Three hours I waited with my sister and stepdad for Mom’s surgery/recovery time.  Three hours is quite a bit of time to freak out reflect on the doctor’s choice of words.   
The hospital aide came out to tell us that Mom wanted coffee, and she wanted my stepdad to make it because he knew how she liked it prepared.  We all knew then that mom was recovering just fine. **
My biopsy was schedule for two weeks from that day.  Two weeks have never gone slower. 

Biopsy day

Two weeks have never gone faster, and before I knew it, the nurse called me to take two ibuprofen before the procedure, because I’d get a little crampy.  That day, I learned something vitally important.  What you think is crampy and what I think is crampy are two vastly different things.  The nurse on the phone advised me to take two ibuprofen before the procedure.  The nurse I actually saw that day in the room of horrors procedure room felt bad that I didn’t have the afternoon off, even though I sit down at my job. 
Of course, I took my cue from her facial expression, (pity mixed with compassion and a side order of sympathy) stiffened up, and unfortunately stayed tense the entire time, making it even far more difficult for the doctor and far more painful for me.
Doctor:  Relax! 
Me:  I’m trying!  (I am not trying.  I’m not relaxed at all, and I don’t know how anyone could be.)
I had the biopsy.  Here’s what I think they used…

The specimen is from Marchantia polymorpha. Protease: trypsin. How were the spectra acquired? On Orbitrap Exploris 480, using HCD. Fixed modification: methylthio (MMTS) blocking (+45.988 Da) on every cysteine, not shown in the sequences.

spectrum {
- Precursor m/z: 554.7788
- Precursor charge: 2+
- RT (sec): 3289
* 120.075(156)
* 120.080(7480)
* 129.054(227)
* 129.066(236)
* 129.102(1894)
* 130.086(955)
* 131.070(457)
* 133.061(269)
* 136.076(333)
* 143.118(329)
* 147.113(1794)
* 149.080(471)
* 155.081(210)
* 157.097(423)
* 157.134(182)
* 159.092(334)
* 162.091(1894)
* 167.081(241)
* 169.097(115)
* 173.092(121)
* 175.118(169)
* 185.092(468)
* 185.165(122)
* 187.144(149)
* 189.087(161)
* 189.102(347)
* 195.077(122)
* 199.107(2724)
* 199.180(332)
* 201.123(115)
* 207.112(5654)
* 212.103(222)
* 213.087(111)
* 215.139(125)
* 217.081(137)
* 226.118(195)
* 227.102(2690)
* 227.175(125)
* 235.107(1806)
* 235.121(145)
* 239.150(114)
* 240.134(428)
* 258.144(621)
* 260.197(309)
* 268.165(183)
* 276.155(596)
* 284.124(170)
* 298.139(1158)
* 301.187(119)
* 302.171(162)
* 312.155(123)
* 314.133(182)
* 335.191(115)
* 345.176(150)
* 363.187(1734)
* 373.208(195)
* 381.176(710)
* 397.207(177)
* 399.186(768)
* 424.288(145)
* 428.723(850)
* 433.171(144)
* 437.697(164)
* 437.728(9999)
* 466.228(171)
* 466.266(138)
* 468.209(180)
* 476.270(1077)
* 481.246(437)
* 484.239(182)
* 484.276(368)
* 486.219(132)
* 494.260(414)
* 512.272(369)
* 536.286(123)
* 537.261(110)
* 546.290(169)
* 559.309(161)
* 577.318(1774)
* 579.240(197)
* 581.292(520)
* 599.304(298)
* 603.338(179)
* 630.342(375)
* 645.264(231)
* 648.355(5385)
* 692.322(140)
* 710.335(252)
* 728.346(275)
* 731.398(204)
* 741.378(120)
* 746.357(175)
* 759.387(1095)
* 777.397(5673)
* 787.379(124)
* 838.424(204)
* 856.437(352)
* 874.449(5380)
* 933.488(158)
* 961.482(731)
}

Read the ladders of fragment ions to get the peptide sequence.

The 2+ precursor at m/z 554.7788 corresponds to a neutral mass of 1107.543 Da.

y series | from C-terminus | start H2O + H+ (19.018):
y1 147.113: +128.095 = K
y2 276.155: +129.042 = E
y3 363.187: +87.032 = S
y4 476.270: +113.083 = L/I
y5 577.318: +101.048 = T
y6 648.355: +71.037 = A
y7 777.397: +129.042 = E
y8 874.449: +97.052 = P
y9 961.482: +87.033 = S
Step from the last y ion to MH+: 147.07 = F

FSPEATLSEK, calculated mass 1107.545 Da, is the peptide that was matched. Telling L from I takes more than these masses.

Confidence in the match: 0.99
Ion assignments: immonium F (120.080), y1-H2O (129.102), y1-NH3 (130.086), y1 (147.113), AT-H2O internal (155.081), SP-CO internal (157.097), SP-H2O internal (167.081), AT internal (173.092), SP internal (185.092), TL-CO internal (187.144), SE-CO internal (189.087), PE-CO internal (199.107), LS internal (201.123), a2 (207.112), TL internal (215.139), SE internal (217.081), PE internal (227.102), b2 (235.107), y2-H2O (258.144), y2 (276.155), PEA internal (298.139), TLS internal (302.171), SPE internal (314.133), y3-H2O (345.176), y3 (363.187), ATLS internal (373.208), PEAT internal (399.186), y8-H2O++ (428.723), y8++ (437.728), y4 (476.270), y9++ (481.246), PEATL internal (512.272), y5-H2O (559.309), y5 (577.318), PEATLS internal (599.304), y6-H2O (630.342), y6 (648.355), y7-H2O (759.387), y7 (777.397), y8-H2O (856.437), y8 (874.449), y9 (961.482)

ntwowe/freedigitalphotos.net
There were many more sharp things sticking out of the tool they used on me.



…but it felt much larger. 
Me and my new friend Cramps went back to work that day for a couple of painful hours, then went home and curled up on the couch where I would spend the rest of the night milking this for every single second I could. 
It worked.  I got pizza that night.  And a nap.
They told me I’d get my results back within a couple of days.  I selfishly hoped that I wouldn’t get them back on my birthday, so I could sail through my 46th birthday blissfully ignorant of anything biopsy-related.  They granted that wish and called me the day after.
This time it was with a good word:  benign.  It even sounds nice in your mouth.  Say it with me:  Beeeenine.
Despite the pleasant tastiness of that word, I have to go back and be poked, prodded and ultra sounded one more time, and then my doctor will make a decision on what to do with my whiny self at that point.  Obviously, the female issues are being caused by something and they’d like to find my tolerance for pain figure out what it is.